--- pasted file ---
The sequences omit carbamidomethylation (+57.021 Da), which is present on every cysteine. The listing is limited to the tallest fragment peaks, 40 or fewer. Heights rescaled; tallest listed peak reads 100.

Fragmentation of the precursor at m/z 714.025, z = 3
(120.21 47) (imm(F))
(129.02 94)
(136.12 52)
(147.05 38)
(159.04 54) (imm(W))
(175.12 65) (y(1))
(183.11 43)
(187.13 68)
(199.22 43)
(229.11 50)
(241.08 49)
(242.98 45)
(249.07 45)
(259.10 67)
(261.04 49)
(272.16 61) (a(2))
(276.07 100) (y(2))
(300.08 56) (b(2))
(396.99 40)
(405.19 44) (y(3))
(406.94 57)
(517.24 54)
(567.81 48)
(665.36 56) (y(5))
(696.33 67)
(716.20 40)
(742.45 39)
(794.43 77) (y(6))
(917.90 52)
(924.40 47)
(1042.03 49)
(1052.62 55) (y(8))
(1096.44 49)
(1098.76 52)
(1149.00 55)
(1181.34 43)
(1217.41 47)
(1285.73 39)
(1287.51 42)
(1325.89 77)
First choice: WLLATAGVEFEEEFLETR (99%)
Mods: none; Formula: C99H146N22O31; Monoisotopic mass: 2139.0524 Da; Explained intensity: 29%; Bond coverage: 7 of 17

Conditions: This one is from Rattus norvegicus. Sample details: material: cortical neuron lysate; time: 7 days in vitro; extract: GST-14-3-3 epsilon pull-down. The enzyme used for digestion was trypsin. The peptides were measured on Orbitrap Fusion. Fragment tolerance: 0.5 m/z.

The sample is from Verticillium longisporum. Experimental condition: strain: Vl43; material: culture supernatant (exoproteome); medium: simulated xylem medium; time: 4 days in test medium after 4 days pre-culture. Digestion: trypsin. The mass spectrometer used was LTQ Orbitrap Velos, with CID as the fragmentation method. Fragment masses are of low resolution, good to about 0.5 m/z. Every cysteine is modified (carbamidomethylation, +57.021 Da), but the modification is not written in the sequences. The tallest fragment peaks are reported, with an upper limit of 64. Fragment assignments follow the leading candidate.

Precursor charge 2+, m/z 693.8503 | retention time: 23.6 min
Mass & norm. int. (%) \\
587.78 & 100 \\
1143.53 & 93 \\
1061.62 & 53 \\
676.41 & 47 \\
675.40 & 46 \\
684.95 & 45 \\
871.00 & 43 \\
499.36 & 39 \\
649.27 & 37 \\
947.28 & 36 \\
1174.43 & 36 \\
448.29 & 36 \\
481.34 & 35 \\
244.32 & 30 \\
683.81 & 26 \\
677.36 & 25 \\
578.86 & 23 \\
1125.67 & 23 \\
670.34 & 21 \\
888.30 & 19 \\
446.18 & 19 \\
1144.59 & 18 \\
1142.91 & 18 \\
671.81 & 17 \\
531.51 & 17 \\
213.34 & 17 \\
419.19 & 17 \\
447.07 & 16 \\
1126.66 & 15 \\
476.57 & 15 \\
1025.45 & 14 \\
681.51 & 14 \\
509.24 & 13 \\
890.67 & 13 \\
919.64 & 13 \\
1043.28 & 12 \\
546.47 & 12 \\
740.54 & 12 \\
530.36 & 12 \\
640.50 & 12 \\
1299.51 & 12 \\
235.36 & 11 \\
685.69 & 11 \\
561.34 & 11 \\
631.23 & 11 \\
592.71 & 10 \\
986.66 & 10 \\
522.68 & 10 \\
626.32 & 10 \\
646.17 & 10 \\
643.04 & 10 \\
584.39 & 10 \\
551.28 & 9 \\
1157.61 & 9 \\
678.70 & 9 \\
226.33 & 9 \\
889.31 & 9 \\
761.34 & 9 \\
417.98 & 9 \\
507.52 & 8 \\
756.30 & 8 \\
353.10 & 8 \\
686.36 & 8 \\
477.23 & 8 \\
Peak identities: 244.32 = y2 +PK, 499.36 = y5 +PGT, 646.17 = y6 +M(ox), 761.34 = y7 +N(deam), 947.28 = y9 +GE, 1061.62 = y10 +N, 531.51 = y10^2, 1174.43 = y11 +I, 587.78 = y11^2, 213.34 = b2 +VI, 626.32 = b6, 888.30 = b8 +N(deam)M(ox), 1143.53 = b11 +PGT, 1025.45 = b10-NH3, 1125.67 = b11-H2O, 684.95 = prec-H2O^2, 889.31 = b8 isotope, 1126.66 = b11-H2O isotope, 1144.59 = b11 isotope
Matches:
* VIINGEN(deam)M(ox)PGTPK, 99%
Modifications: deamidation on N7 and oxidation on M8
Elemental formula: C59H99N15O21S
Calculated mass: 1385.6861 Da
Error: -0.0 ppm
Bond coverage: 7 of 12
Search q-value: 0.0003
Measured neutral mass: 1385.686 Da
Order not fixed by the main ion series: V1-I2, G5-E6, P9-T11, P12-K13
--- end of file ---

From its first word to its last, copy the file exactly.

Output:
The sequences omit carbamidomethylation (+57.021 Da), which is present on every cysteine. The listing is limited to the tallest fragment peaks, 40 or fewer. Heights rescaled; tallest listed peak reads 100.

Fragmentation of the precursor at m/z 714.025, z = 3
(120.21 47) (imm(F))
(129.02 94)
(136.12 52)
(147.05 38)
(159.04 54) (imm(W))
(175.12 65) (y(1))
(183.11 43)
(187.13 68)
(199.22 43)
(229.11 50)
(241.08 49)
(242.98 45)
(249.07 45)
(259.10 67)
(261.04 49)
(272.16 61) (a(2))
(276.07 100) (y(2))
(300.08 56) (b(2))
(396.99 40)
(405.19 44) (y(3))
(406.94 57)
(517.24 54)
(567.81 48)
(665.36 56) (y(5))
(696.33 67)
(716.20 40)
(742.45 39)
(794.43 77) (y(6))
(917.90 52)
(924.40 47)
(1042.03 49)
(1052.62 55) (y(8))
(1096.44 49)
(1098.76 52)
(1149.00 55)
(1181.34 43)
(1217.41 47)
(1285.73 39)
(1287.51 42)
(1325.89 77)
First choice: WLLATAGVEFEEEFLETR (99%)
Mods: none; Formula: C99H146N22O31; Monoisotopic mass: 2139.0524 Da; Explained intensity: 29%; Bond coverage: 7 of 17

Conditions: This one is from Rattus norvegicus. Sample details: material: cortical neuron lysate; time: 7 days in vitro; extract: GST-14-3-3 epsilon pull-down. The enzyme used for digestion was trypsin. The peptides were measured on Orbitrap Fusion. Fragment tolerance: 0.5 m/z.

The sample is from Verticillium longisporum. Experimental condition: strain: Vl43; material: culture supernatant (exoproteome); medium: simulated xylem medium; time: 4 days in test medium after 4 days pre-culture. Digestion: trypsin. The mass spectrometer used was LTQ Orbitrap Velos, with CID as the fragmentation method. Fragment masses are of low resolution, good to about 0.5 m/z. Every cysteine is modified (carbamidomethylation, +57.021 Da), but the modification is not written in the sequences. The tallest fragment peaks are reported, with an upper limit of 64. Fragment assignments follow the leading candidate.

Precursor charge 2+, m/z 693.8503 | retention time: 23.6 min
Mass & norm. int. (%) \\
587.78 & 100 \\
1143.53 & 93 \\
1061.62 & 53 \\
676.41 & 47 \\
675.40 & 46 \\
684.95 & 45 \\
871.00 & 43 \\
499.36 & 39 \\
649.27 & 37 \\
947.28 & 36 \\
1174.43 & 36 \\
448.29 & 36 \\
481.34 & 35 \\
244.32 & 30 \\
683.81 & 26 \\
677.36 & 25 \\
578.86 & 23 \\
1125.67 & 23 \\
670.34 & 21 \\
888.30 & 19 \\
446.18 & 19 \\
1144.59 & 18 \\
1142.91 & 18 \\
671.81 & 17 \\
531.51 & 17 \\
213.34 & 17 \\
419.19 & 17 \\
447.07 & 16 \\
1126.66 & 15 \\
476.57 & 15 \\
1025.45 & 14 \\
681.51 & 14 \\
509.24 & 13 \\
890.67 & 13 \\
919.64 & 13 \\
1043.28 & 12 \\
546.47 & 12 \\
740.54 & 12 \\
530.36 & 12 \\
640.50 & 12 \\
1299.51 & 12 \\
235.36 & 11 \\
685.69 & 11 \\
561.34 & 11 \\
631.23 & 11 \\
592.71 & 10 \\
986.66 & 10 \\
522.68 & 10 \\
626.32 & 10 \\
646.17 & 10 \\
643.04 & 10 \\
584.39 & 10 \\
551.28 & 9 \\
1157.61 & 9 \\
678.70 & 9 \\
226.33 & 9 \\
889.31 & 9 \\
761.34 & 9 \\
417.98 & 9 \\
507.52 & 8 \\
756.30 & 8 \\
353.10 & 8 \\
686.36 & 8 \\
477.23 & 8 \\
Peak identities: 244.32 = y2 +PK, 499.36 = y5 +PGT, 646.17 = y6 +M(ox), 761.34 = y7 +N(deam), 947.28 = y9 +GE, 1061.62 = y10 +N, 531.51 = y10^2, 1174.43 = y11 +I, 587.78 = y11^2, 213.34 = b2 +VI, 626.32 = b6, 888.30 = b8 +N(deam)M(ox), 1143.53 = b11 +PGT, 1025.45 = b10-NH3, 1125.67 = b11-H2O, 684.95 = prec-H2O^2, 889.31 = b8 isotope, 1126.66 = b11-H2O isotope, 1144.59 = b11 isotope
Matches:
* VIINGEN(deam)M(ox)PGTPK, 99%
Modifications: deamidation on N7 and oxidation on M8
Elemental formula: C59H99N15O21S
Calculated mass: 1385.6861 Da
Error: -0.0 ppm
Bond coverage: 7 of 12
Search q-value: 0.0003
Measured neutral mass: 1385.686 Da
Order not fixed by the main ion series: V1-I2, G5-E6, P9-T11, P12-K13